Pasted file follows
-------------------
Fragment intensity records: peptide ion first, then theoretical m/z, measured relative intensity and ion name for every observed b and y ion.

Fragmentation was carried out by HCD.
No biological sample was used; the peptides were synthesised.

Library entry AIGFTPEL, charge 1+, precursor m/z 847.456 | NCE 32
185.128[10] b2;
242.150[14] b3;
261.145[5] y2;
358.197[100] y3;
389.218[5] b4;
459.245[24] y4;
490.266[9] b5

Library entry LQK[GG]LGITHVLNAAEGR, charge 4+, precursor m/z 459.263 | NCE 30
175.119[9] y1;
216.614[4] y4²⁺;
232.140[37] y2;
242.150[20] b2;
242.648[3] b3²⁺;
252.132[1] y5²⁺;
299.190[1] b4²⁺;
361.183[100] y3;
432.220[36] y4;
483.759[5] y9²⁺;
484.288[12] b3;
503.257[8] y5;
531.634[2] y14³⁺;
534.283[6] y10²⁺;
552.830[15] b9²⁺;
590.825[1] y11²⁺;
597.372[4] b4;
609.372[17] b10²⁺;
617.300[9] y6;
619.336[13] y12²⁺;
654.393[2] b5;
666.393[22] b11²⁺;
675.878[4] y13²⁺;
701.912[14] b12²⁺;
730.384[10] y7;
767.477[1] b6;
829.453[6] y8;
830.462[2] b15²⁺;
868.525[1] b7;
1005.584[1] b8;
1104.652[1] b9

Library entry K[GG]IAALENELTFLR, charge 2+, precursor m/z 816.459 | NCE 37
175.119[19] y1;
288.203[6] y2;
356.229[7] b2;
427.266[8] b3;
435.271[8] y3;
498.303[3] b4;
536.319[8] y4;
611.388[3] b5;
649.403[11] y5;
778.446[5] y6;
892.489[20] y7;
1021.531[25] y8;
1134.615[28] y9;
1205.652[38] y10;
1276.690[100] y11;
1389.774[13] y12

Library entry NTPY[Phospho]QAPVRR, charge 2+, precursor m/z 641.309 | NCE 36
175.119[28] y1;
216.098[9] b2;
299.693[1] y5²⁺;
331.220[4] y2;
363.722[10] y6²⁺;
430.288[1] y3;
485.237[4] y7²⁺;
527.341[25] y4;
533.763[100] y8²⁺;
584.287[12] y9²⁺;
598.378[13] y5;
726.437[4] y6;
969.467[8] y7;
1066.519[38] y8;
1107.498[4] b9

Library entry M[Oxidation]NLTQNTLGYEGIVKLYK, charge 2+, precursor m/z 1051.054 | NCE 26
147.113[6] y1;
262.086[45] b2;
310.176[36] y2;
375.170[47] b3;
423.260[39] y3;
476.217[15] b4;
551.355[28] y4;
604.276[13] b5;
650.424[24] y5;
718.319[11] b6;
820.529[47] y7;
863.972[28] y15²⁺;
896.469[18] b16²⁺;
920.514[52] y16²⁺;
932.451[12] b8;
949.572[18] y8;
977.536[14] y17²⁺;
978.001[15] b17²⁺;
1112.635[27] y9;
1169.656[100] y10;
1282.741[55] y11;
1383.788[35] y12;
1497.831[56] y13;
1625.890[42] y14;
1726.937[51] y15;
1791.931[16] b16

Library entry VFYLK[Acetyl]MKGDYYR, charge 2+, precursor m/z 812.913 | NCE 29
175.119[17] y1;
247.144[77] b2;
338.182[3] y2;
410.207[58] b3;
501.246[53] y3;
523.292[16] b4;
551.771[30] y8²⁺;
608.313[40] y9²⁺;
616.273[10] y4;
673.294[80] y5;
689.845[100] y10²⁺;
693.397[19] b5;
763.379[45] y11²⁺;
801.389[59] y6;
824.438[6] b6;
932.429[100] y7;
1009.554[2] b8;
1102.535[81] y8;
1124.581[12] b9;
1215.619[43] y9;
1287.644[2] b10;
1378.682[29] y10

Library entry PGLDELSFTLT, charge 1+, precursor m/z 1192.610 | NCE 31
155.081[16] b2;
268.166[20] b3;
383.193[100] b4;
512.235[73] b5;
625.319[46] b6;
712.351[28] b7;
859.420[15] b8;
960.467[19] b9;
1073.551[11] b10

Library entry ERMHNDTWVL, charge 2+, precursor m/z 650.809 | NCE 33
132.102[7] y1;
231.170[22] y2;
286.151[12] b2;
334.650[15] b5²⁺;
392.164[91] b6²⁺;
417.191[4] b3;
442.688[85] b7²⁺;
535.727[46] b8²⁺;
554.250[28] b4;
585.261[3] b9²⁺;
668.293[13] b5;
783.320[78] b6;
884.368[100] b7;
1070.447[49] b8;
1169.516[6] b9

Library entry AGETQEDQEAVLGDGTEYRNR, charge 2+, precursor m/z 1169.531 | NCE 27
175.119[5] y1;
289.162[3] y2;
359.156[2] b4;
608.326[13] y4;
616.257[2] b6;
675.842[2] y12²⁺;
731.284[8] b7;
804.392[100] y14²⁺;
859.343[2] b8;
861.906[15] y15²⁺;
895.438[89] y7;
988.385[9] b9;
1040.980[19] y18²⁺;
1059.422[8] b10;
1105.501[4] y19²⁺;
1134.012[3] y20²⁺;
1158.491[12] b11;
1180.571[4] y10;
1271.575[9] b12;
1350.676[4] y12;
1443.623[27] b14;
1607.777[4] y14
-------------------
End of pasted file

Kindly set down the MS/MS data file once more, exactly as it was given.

Fragment intensity records: peptide ion first, then theoretical m/z, measured relative intensity and ion name for every observed b and y ion.

Fragmentation was carried out by HCD.
No biological sample was used; the peptides were synthesised.

Library entry AIGFTPEL, charge 1+, precursor m/z 847.456 | NCE 32
185.128[10] b2;
242.150[14] b3;
261.145[5] y2;
358.197[100] y3;
389.218[5] b4;
459.245[24] y4;
490.266[9] b5

Library entry LQK[GG]LGITHVLNAAEGR, charge 4+, precursor m/z 459.263 | NCE 30
175.119[9] y1;
216.614[4] y4²⁺;
232.140[37] y2;
242.150[20] b2;
242.648[3] b3²⁺;
252.132[1] y5²⁺;
299.190[1] b4²⁺;
361.183[100] y3;
432.220[36] y4;
483.759[5] y9²⁺;
484.288[12] b3;
503.257[8] y5;
531.634[2] y14³⁺;
534.283[6] y10²⁺;
552.830[15] b9²⁺;
590.825[1] y11²⁺;
597.372[4] b4;
609.372[17] b10²⁺;
617.300[9] y6;
619.336[13] y12²⁺;
654.393[2] b5;
666.393[22] b11²⁺;
675.878[4] y13²⁺;
701.912[14] b12²⁺;
730.384[10] y7;
767.477[1] b6;
829.453[6] y8;
830.462[2] b15²⁺;
868.525[1] b7;
1005.584[1] b8;
1104.652[1] b9

Library entry K[GG]IAALENELTFLR, charge 2+, precursor m/z 816.459 | NCE 37
175.119[19] y1;
288.203[6] y2;
356.229[7] b2;
427.266[8] b3;
435.271[8] y3;
498.303[3] b4;
536.319[8] y4;
611.388[3] b5;
649.403[11] y5;
778.446[5] y6;
892.489[20] y7;
1021.531[25] y8;
1134.615[28] y9;
1205.652[38] y10;
1276.690[100] y11;
1389.774[13] y12

Library entry NTPY[Phospho]QAPVRR, charge 2+, precursor m/z 641.309 | NCE 36
175.119[28] y1;
216.098[9] b2;
299.693[1] y5²⁺;
331.220[4] y2;
363.722[10] y6²⁺;
430.288[1] y3;
485.237[4] y7²⁺;
527.341[25] y4;
533.763[100] y8²⁺;
584.287[12] y9²⁺;
598.378[13] y5;
726.437[4] y6;
969.467[8] y7;
1066.519[38] y8;
1107.498[4] b9

Library entry M[Oxidation]NLTQNTLGYEGIVKLYK, charge 2+, precursor m/z 1051.054 | NCE 26
147.113[6] y1;
262.086[45] b2;
310.176[36] y2;
375.170[47] b3;
423.260[39] y3;
476.217[15] b4;
551.355[28] y4;
604.276[13] b5;
650.424[24] y5;
718.319[11] b6;
820.529[47] y7;
863.972[28] y15²⁺;
896.469[18] b16²⁺;
920.514[52] y16²⁺;
932.451[12] b8;
949.572[18] y8;
977.536[14] y17²⁺;
978.001[15] b17²⁺;
1112.635[27] y9;
1169.656[100] y10;
1282.741[55] y11;
1383.788[35] y12;
1497.831[56] y13;
1625.890[42] y14;
1726.937[51] y15;
1791.931[16] b16

Library entry VFYLK[Acetyl]MKGDYYR, charge 2+, precursor m/z 812.913 | NCE 29
175.119[17] y1;
247.144[77] b2;
338.182[3] y2;
410.207[58] b3;
501.246[53] y3;
523.292[16] b4;
551.771[30] y8²⁺;
608.313[40] y9²⁺;
616.273[10] y4;
673.294[80] y5;
689.845[100] y10²⁺;
693.397[19] b5;
763.379[45] y11²⁺;
801.389[59] y6;
824.438[6] b6;
932.429[100] y7;
1009.554[2] b8;
1102.535[81] y8;
1124.581[12] b9;
1215.619[43] y9;
1287.644[2] b10;
1378.682[29] y10

Library entry PGLDELSFTLT, charge 1+, precursor m/z 1192.610 | NCE 31
155.081[16] b2;
268.166[20] b3;
383.193[100] b4;
512.235[73] b5;
625.319[46] b6;
712.351[28] b7;
859.420[15] b8;
960.467[19] b9;
1073.551[11] b10

Library entry ERMHNDTWVL, charge 2+, precursor m/z 650.809 | NCE 33
132.102[7] y1;
231.170[22] y2;
286.151[12] b2;
334.650[15] b5²⁺;
392.164[91] b6²⁺;
417.191[4] b3;
442.688[85] b7²⁺;
535.727[46] b8²⁺;
554.250[28] b4;
585.261[3] b9²⁺;
668.293[13] b5;
783.320[78] b6;
884.368[100] b7;
1070.447[49] b8;
1169.516[6] b9

Library entry AGETQEDQEAVLGDGTEYRNR, charge 2+, precursor m/z 1169.531 | NCE 27
175.119[5] y1;
289.162[3] y2;
359.156[2] b4;
608.326[13] y4;
616.257[2] b6;
675.842[2] y12²⁺;
731.284[8] b7;
804.392[100] y14²⁺;
859.343[2] b8;
861.906[15] y15²⁺;
895.438[89] y7;
988.385[9] b9;
1040.980[19] y18²⁺;
1059.422[8] b10;
1105.501[4] y19²⁺;
1134.012[3] y20²⁺;
1158.491[12] b11;
1180.571[4] y10;
1271.575[9] b12;
1350.676[4] y12;
1443.623[27] b14;
1607.777[4] y14